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US F-15s nearly took out a pair of parachutists over southern England
Two U.S. F-15 fighter jets came dangerously close to colliding with a pair of parachutists above southern England in April, according to a report from the United Kingdom's air safety board.
The newly-surfaced report from the UK Airprox Board indicates that the parachutists were in free-fall at about 120 mph vertically above Chatteris Airfield when the F-15s, assigned to the 48th Fighter Wing at RAF Lakenheath, flew below at 345 mph during a routine flight.
"Once the parachutists had seen the F15s there was very little they could do to avoid the situation, having no control over their speed or direction whilst in free-fall," the report states. "As they overflew the drop site, it was unlikely that the pilots would have been able to see the parachutists and take avoiding action, and in this case they were unaware that they had flown beneath them."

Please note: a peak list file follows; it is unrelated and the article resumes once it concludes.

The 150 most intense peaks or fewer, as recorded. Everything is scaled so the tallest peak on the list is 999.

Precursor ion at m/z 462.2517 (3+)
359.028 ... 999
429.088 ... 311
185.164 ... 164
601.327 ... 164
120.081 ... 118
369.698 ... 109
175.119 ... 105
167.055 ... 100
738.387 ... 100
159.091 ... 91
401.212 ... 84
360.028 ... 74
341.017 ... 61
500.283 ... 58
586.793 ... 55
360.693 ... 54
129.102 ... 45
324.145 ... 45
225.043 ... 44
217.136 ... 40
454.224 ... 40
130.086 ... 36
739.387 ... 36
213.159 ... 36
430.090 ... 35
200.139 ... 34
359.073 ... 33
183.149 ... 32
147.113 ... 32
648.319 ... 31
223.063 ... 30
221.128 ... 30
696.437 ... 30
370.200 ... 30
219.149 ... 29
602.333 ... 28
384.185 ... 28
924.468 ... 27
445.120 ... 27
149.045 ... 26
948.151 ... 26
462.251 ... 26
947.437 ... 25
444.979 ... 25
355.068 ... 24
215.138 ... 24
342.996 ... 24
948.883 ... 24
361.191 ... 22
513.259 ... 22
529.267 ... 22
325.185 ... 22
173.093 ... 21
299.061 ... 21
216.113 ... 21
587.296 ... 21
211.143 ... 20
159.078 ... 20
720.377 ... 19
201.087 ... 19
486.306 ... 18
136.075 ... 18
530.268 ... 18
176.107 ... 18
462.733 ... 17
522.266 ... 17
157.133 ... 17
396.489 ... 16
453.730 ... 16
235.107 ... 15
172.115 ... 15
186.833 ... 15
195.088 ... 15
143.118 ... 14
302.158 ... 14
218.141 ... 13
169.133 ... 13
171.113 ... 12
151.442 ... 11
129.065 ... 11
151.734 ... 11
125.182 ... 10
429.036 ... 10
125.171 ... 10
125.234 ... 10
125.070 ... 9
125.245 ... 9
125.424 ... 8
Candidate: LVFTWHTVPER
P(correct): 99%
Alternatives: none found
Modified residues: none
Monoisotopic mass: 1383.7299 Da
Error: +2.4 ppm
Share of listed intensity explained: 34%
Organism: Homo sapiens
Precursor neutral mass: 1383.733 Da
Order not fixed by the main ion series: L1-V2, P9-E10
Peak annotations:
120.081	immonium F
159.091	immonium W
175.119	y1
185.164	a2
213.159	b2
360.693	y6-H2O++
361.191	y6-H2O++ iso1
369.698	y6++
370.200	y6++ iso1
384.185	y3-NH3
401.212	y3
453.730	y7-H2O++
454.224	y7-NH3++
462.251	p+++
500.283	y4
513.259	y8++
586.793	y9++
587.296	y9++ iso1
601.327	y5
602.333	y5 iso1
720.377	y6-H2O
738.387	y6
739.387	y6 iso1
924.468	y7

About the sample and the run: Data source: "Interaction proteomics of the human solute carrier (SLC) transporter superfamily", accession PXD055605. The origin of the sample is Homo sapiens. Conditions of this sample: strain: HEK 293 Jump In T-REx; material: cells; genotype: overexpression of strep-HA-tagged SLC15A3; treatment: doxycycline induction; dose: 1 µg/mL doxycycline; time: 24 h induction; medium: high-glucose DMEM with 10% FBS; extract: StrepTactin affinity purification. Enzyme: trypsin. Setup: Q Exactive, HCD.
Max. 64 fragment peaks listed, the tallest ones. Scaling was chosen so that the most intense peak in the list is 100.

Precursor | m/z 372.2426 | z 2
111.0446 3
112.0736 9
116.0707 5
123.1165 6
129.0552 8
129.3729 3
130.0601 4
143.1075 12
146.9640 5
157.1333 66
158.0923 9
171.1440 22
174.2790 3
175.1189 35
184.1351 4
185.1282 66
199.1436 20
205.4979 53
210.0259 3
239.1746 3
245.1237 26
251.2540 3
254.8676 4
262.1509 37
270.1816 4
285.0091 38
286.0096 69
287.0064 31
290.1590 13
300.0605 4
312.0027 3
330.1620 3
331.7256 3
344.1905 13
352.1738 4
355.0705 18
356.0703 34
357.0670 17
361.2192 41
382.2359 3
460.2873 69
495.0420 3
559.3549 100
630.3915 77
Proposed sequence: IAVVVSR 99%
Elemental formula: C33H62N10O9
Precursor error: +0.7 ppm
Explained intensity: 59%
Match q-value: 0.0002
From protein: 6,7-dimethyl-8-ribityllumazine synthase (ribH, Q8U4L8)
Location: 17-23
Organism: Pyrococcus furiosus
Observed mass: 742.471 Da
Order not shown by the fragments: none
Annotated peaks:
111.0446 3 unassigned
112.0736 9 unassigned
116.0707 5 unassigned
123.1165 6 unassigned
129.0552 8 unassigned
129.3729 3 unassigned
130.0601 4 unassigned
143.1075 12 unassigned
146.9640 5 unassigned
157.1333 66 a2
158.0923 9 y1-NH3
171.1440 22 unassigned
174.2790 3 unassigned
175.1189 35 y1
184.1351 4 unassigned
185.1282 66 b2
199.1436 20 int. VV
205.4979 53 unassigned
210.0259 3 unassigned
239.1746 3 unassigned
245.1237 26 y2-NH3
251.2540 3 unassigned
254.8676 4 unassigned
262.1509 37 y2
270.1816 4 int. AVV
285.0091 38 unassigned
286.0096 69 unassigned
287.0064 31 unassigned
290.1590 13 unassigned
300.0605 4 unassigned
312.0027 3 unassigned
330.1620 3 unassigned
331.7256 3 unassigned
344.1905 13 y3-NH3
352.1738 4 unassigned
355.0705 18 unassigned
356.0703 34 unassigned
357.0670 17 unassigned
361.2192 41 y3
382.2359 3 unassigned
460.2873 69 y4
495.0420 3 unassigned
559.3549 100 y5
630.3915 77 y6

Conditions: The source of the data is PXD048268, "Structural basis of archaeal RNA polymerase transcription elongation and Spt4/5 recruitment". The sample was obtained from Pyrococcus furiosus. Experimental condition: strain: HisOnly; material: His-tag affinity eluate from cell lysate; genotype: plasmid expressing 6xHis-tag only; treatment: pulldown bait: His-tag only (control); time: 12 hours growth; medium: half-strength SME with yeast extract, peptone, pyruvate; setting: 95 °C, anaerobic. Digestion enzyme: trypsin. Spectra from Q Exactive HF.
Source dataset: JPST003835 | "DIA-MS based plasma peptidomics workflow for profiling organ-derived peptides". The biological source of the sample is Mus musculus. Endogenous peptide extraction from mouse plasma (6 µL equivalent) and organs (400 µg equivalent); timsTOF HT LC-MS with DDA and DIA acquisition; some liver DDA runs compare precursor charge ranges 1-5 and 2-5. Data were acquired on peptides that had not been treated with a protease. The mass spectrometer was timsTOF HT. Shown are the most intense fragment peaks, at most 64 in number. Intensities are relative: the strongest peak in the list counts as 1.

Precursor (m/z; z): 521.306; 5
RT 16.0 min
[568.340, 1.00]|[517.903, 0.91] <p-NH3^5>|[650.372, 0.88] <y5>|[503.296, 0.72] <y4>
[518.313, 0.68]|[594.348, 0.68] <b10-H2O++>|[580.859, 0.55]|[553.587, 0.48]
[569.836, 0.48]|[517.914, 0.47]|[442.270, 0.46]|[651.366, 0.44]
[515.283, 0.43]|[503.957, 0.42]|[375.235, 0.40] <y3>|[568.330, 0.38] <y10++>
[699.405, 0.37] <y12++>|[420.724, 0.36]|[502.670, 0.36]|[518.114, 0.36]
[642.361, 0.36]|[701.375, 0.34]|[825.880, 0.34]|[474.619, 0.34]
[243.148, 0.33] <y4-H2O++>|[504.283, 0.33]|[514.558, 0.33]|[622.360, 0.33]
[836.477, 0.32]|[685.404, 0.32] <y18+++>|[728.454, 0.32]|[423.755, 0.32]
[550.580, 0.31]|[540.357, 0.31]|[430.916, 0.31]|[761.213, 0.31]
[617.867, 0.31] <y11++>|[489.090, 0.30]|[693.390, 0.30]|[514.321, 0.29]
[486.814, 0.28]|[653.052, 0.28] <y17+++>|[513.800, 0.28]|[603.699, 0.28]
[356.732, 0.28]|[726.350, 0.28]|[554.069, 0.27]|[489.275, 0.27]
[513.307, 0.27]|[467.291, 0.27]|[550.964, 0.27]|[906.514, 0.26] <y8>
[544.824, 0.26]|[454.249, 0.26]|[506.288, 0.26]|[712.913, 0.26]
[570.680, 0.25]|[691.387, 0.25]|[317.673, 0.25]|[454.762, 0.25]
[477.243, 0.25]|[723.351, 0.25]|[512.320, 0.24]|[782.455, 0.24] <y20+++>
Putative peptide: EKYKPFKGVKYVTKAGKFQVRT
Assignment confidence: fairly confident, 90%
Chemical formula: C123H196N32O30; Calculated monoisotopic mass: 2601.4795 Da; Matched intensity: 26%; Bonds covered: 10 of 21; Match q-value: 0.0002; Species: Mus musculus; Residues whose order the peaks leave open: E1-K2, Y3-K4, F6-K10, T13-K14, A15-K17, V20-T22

(UK Airprox Board)
According to the report, the lead F-15 of the pair had taken "avoiding action" after realizing a KC-135 refueling tanker "was on a collision course with the formation," accidentally ending up over popular skydiving site at Chatteris.
The aircraft had just been handed off to air traffic controllers at RAF Lakenheath by those at RAF Coningsby when the incident occured, according to the report.
One of the parachutists, outfitted with a GoPro camera, captured footage of the F-15s flying directly underneath the pair.
As a result of the incident, personnel at RAF Lakenheath are "using this incident to reinforce the vital importance of situational awareness and attention to detail for all of our air traffic controllers and aircrew," 48th Fighter Wing commander Col. Will Marshall told Stars & Stripes, adding that U.K. airspace "is incredibly complex and often congested."
Read the full report below:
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